Galapagos and Welsh students chatting

Galapagos and Welsh students chatting

Galapagos mocking bird in the school grounds

Galapagos mocking bird in the school grounds

School bags

School bags

The Galapagos mocking bird and finches cracking nuts provided some of the background noise. We ate our packed lunch in the open air school snack bar watching the chickens chase away a cat, presumably waiting for food scraps. Read the rest of this entry »

This morning I shed a tear as I stepped off the ‘plane onto Santa Cruz. I had actually arrived on an island of the Galapagos archipelago. On cue, there were a couple of finches on a small cactus plant showing off at the entrance of  the ‘disembarkation control’, a large low shed. Here we waited (I momentarily felt I was queuing for a ride in a theme park) to show our Galapagos National Park visa, pay a fee for the privilege of visiting this hallowed ground and have our bags checked for ‘illicit goods’ i.e. any foreign organic material, alive or dead, which could affect the ecological balance of the islands. (Another example of the conservation strategies in the airport cloakroom – ‘Please put toilet paper in the bin not down the toilet’.) A frigate bird flew overhead as we left the airport.

It wasn’t long before we were travelling in a small minibus through distinct vegetation zones on our way to the highlands of Santa Cruz. There were many apparently dead grey trees in the arid zone – Palo Santo or Incense trees – stretching their branches proud of the rather scrubby green vegetation. (These trees are .playing dead – they are leafless for much of the year.) As we rose higher the plants became more varied, a spectrum of greens interrupted by the occasional red and yellow flowers. Lichens hung in long strands from branches. In some areas we could see large numbers of cattle egret (– they arrived naturally in the Galapagos in the 1960’s and have increased rapidly).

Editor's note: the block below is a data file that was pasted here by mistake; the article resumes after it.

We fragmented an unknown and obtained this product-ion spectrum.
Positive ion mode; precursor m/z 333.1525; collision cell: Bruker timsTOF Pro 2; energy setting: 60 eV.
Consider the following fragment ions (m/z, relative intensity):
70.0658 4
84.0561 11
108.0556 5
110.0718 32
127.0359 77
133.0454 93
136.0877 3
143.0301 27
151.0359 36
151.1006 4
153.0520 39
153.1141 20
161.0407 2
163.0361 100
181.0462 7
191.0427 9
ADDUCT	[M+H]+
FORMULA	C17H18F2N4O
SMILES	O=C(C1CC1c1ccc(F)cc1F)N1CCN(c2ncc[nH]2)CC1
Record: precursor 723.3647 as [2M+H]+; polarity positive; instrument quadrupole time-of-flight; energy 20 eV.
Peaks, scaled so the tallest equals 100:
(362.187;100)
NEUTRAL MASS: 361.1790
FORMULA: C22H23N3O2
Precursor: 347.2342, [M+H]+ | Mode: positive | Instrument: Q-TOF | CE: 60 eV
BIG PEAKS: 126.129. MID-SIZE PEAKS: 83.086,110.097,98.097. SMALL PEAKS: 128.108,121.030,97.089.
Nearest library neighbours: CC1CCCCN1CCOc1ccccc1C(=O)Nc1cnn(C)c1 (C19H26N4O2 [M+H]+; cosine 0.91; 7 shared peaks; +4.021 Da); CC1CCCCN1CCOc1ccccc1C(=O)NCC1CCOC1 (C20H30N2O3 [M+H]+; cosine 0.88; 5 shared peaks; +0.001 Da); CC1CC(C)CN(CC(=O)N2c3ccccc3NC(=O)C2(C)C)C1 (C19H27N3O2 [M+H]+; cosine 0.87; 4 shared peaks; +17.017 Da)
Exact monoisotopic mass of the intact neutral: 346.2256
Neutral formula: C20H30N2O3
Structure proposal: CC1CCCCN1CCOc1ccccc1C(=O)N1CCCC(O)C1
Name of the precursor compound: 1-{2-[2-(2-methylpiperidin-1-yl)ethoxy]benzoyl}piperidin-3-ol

We stopped in the highlands to see Los Gemelos (the twins) – a pair of craters formed by collapsed caves. Their steep rocky grey walls were draped in greenery. The dominant plant in this zone was the Tree Scalesia with many flowering plants (mostly yellow and purple flowers), ferns and mosses forming the ground cover.

 

One of a pair

One of a pair

 

This morning I shed a tear as I stepped off the ‘plane onto Santa Cruz. I had actually arrived on an island of the Galapagos archipelago. On cue, there were a couple of finches on a small cactus plant showing off at the entrance of  the ‘disembarkation control’, a large low shed. Here we waited (I momentarily felt I was queuing for a ride in a theme park) to show our Galapagos National Park visa, pay a fee for the privilege of visiting this hallowed ground and have our bags checked for ‘illicit goods’ i.e. any foreign organic material, alive or dead, which could affect the ecological balance of the islands. (Another example of the conservation strategies in the airport cloakroom – ‘Please put toilet paper in the bin not down the toilet’.) A frigate bird flew overhead as we left the airport. Read the rest of this entry »

Hi,

I am Sue, the eldest member of the Galapagos party by a large margin (and being of a certain age I have not thought of blogging before)! I cannot imagine a more fitting retirement event for a biology teacher, made possible by 4 delightful students and the current head of biology, Nick …. and, of course, the Wellcome Trust. I shall be eternally grateful.

I have taught biology for a long time and have mentioned Darwin’s name and the Galapagos Islands every year for the past 37. Now I get to see what all the fuss is about!!  Amazing. Seeing the Darwin artifacts behind the scenes at the Natural History Museum was exciting enough.

 

Darwin wrote some of those labels!

 

As for packing … I’ve probably had more time than anyone else but still nowhere near ready! At least I now have a bag to transport my belongings, some dollars to spend and some Immodium!

A scene from the Galapagos - or my front garden?

No -we're not there yet - this is a 'mock up' in my front garden to get me in the mood....